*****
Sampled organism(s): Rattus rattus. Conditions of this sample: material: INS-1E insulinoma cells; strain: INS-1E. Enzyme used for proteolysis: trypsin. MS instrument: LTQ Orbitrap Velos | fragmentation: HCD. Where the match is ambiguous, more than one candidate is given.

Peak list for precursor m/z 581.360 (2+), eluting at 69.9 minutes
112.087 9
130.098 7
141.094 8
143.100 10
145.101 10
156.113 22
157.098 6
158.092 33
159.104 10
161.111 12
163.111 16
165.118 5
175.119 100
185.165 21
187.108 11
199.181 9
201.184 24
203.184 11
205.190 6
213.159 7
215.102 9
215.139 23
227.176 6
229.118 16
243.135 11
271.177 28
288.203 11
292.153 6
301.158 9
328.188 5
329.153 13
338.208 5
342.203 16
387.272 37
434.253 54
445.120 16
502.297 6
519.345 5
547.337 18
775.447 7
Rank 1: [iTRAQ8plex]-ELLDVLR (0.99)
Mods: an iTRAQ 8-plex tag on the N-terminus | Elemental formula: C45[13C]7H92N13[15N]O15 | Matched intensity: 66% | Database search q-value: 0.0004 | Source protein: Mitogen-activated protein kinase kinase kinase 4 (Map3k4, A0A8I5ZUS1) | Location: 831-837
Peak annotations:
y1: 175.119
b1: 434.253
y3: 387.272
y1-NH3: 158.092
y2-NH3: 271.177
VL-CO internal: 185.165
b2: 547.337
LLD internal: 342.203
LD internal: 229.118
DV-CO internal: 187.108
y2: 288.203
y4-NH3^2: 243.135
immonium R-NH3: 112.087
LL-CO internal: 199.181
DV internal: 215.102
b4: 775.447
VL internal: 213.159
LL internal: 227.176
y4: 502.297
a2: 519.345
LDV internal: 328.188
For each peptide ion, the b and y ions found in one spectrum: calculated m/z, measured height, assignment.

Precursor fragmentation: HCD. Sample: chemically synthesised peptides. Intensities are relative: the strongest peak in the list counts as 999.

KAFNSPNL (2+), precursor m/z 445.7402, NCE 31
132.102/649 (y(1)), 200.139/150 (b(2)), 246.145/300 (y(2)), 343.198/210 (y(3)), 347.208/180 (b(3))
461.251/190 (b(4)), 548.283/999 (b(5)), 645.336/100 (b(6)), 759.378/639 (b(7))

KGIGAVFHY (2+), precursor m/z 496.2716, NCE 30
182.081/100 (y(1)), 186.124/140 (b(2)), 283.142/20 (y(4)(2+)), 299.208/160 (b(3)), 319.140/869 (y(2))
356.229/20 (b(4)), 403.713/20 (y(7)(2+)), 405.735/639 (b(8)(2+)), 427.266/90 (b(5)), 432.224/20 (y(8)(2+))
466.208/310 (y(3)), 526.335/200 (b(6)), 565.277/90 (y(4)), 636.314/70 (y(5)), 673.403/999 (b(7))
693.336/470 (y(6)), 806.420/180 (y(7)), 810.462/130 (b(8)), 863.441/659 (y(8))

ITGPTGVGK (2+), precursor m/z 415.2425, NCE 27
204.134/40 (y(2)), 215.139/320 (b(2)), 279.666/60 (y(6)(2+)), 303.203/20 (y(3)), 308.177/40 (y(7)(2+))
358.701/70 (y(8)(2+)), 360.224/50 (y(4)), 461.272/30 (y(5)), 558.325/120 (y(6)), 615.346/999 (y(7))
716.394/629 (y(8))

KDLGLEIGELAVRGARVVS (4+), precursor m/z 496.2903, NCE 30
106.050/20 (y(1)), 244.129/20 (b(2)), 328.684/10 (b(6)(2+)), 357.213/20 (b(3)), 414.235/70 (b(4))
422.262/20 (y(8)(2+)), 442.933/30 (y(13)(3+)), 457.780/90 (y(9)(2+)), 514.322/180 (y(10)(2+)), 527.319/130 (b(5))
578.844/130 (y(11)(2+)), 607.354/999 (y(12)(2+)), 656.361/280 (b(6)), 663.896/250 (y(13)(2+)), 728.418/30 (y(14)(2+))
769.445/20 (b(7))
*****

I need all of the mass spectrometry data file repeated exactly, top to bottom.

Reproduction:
Sampled organism(s): Rattus rattus. Conditions of this sample: material: INS-1E insulinoma cells; strain: INS-1E. Enzyme used for proteolysis: trypsin. MS instrument: LTQ Orbitrap Velos | fragmentation: HCD. Where the match is ambiguous, more than one candidate is given.

Peak list for precursor m/z 581.360 (2+), eluting at 69.9 minutes
112.087 9
130.098 7
141.094 8
143.100 10
145.101 10
156.113 22
157.098 6
158.092 33
159.104 10
161.111 12
163.111 16
165.118 5
175.119 100
185.165 21
187.108 11
199.181 9
201.184 24
203.184 11
205.190 6
213.159 7
215.102 9
215.139 23
227.176 6
229.118 16
243.135 11
271.177 28
288.203 11
292.153 6
301.158 9
328.188 5
329.153 13
338.208 5
342.203 16
387.272 37
434.253 54
445.120 16
502.297 6
519.345 5
547.337 18
775.447 7
Rank 1: [iTRAQ8plex]-ELLDVLR (0.99)
Mods: an iTRAQ 8-plex tag on the N-terminus | Elemental formula: C45[13C]7H92N13[15N]O15 | Matched intensity: 66% | Database search q-value: 0.0004 | Source protein: Mitogen-activated protein kinase kinase kinase 4 (Map3k4, A0A8I5ZUS1) | Location: 831-837
Peak annotations:
y1: 175.119
b1: 434.253
y3: 387.272
y1-NH3: 158.092
y2-NH3: 271.177
VL-CO internal: 185.165
b2: 547.337
LLD internal: 342.203
LD internal: 229.118
DV-CO internal: 187.108
y2: 288.203
y4-NH3^2: 243.135
immonium R-NH3: 112.087
LL-CO internal: 199.181
DV internal: 215.102
b4: 775.447
VL internal: 213.159
LL internal: 227.176
y4: 502.297
a2: 519.345
LDV internal: 328.188
For each peptide ion, the b and y ions found in one spectrum: calculated m/z, measured height, assignment.

Precursor fragmentation: HCD. Sample: chemically synthesised peptides. Intensities are relative: the strongest peak in the list counts as 999.

KAFNSPNL (2+), precursor m/z 445.7402, NCE 31
132.102/649 (y(1)), 200.139/150 (b(2)), 246.145/300 (y(2)), 343.198/210 (y(3)), 347.208/180 (b(3))
461.251/190 (b(4)), 548.283/999 (b(5)), 645.336/100 (b(6)), 759.378/639 (b(7))

KGIGAVFHY (2+), precursor m/z 496.2716, NCE 30
182.081/100 (y(1)), 186.124/140 (b(2)), 283.142/20 (y(4)(2+)), 299.208/160 (b(3)), 319.140/869 (y(2))
356.229/20 (b(4)), 403.713/20 (y(7)(2+)), 405.735/639 (b(8)(2+)), 427.266/90 (b(5)), 432.224/20 (y(8)(2+))
466.208/310 (y(3)), 526.335/200 (b(6)), 565.277/90 (y(4)), 636.314/70 (y(5)), 673.403/999 (b(7))
693.336/470 (y(6)), 806.420/180 (y(7)), 810.462/130 (b(8)), 863.441/659 (y(8))

ITGPTGVGK (2+), precursor m/z 415.2425, NCE 27
204.134/40 (y(2)), 215.139/320 (b(2)), 279.666/60 (y(6)(2+)), 303.203/20 (y(3)), 308.177/40 (y(7)(2+))
358.701/70 (y(8)(2+)), 360.224/50 (y(4)), 461.272/30 (y(5)), 558.325/120 (y(6)), 615.346/999 (y(7))
716.394/629 (y(8))

KDLGLEIGELAVRGARVVS (4+), precursor m/z 496.2903, NCE 30
106.050/20 (y(1)), 244.129/20 (b(2)), 328.684/10 (b(6)(2+)), 357.213/20 (b(3)), 414.235/70 (b(4))
422.262/20 (y(8)(2+)), 442.933/30 (y(13)(3+)), 457.780/90 (y(9)(2+)), 514.322/180 (y(10)(2+)), 527.319/130 (b(5))
578.844/130 (y(11)(2+)), 607.354/999 (y(12)(2+)), 656.361/280 (b(6)), 663.896/250 (y(13)(2+)), 728.418/30 (y(14)(2+))
769.445/20 (b(7))